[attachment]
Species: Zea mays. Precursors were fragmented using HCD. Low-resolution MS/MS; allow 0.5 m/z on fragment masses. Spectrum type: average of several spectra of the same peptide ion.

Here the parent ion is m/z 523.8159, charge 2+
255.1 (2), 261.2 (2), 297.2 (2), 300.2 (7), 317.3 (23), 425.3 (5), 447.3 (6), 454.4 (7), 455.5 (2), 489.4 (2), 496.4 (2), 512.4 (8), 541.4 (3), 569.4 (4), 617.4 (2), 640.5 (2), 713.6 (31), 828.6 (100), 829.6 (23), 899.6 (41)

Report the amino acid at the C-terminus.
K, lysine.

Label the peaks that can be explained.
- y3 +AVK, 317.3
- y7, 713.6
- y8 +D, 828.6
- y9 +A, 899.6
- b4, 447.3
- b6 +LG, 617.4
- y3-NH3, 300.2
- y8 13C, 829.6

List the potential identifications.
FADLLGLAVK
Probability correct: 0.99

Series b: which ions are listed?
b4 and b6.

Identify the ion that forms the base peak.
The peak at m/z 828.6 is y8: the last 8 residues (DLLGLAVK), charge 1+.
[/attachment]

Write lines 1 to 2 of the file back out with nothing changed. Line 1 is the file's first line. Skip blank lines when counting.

Species: Zea mays. Precursors were fragmented using HCD. Low-resolution MS/MS; allow 0.5 m/z on fragment masses. Spectrum type: average of several spectra of the same peptide ion.

Here the parent ion is m/z 523.8159, charge 2+